Microsoft has been very aggressive in its efforts to switch users from Google Chrome to the updated Edge browser. Microsoft Edge has included a capability that automatically imports data from Google Chrome.
Microsoft Edge provides the option to automatically import data from another browser, notably Google Chrome, as mentioned by the people at Windows Latest . A one-time import option for your data, including bookmarks, passwords, browsing history, and more, was all that the former import browser data page in the Edges Settings menu offered. Any other browser on your computer could be imported once by selecting the option to import browser data.
But starting with the most recent rollout, Microsoft has been enabling users to import browser data from Google Chrome. According to what we can discern, the capability has been accessible in some form for at least a few months but has generally escaped notice until now, despite being active on Edge 101. It appears that recent versions may be emphasizing the feature more. Edge 104, which is currently in the Canary channel, redesigns the import page with a new style for this tool that places a lot more attention on this setting, according to u/Leopeva64 notes .
Notably, Mozilla Firefox does not appear as an option for this automatic import setting, although it does for the manual import setting. As stated by Microsoft, the functionality is:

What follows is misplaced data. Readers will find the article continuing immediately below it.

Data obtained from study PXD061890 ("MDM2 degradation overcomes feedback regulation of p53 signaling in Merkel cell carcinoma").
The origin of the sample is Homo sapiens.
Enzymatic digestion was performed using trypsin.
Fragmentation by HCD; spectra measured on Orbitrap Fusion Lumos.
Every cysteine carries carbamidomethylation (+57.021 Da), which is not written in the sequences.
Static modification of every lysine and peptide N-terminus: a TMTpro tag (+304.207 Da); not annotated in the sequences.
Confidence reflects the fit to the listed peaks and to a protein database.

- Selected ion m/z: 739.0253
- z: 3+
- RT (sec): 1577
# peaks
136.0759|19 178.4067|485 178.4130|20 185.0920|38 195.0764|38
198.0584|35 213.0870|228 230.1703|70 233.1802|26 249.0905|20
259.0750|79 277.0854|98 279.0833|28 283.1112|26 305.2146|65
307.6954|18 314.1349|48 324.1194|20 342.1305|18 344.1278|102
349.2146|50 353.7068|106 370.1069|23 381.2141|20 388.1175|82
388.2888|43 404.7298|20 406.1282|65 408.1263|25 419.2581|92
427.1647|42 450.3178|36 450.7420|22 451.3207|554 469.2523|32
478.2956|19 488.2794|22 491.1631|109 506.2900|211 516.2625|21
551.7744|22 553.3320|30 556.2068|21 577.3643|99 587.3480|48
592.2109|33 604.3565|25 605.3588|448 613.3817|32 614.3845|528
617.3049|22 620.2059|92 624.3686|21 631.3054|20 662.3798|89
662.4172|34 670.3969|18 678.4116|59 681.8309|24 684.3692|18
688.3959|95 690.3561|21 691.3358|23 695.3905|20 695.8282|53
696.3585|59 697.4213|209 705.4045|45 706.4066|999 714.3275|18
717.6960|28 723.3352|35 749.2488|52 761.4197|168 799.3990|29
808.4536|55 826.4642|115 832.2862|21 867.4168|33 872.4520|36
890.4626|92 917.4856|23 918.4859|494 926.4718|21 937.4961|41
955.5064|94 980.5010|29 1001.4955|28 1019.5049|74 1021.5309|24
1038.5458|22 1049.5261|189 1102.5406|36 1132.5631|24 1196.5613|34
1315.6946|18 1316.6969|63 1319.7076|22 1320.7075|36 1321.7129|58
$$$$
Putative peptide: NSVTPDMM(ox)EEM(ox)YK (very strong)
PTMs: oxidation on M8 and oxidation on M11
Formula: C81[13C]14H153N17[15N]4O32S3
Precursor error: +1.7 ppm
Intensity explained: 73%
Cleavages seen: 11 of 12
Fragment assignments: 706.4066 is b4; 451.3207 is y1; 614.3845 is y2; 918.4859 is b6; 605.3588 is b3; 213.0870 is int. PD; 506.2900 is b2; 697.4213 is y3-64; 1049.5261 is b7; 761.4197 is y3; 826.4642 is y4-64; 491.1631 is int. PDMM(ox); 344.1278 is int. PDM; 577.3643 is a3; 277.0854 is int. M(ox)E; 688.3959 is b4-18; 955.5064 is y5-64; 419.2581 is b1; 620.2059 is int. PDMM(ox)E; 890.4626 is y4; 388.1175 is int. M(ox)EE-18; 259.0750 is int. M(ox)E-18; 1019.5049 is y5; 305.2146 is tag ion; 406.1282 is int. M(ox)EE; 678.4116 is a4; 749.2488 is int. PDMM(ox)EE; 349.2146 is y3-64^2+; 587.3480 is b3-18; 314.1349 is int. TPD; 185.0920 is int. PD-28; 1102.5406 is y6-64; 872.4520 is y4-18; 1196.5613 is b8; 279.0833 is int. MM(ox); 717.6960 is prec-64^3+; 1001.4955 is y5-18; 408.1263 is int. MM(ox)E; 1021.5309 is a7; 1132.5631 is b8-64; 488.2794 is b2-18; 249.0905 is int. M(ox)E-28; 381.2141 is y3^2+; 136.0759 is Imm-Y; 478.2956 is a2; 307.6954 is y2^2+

each launch, import browser information
Every time you use Microsoft Edge to browse, you can always view your most recent browsing history.
It’s not a novel concept, and Edge is more than willing to import data from another browser on your machine. This most recent modification will just carry out that action automatically, making it simpler for Google Chrome consumers to utilize Edge more frequently.
Additionally, there are a few fresh solutions for this. As is customary, Microsoft Edge is able to import data from Chrome, including bookmarks (albeit not automatically at this time), passwords, browser history, preferences, stored passwords, personal information, and payment information. However, Edge can now import open Chrome tabs and plugins. In essence, this would imply that Edge could continue where Chrome left off. But at the moment, extensions are also not available automatically.
Microsoft states on an support page that it can import up to 50 tabs at once, and Windows Latest indicates that imported tabs are labeled as such. Microsoft has not yet included this automated import option to that same page.
Google’s 9TO5 It is undoubtedly an excellent concept to be able to utilize Microsoft Edge as a mirror of Google Chrome. It’s good to have the option to use Chrome with a certain set of add-ons, preferences, and other settings while effectively keeping a backup of that data in Edge. It takes away a roadblock to switching between the two.
Microsoft still seems to be making an excessive amount of effort, though. By itself, Edge is a fantastic browser, and resources like this are actually incredibly useful. But is this deliberate activity actually required? Technically, Chrome may be the only option, but Microsoft’s clear branding of the feature as something you can accomplish only with Chrome is most likely no coincidence. It wouldn’t be shocking if Microsoft included this capability by default in the future, either during setup or later.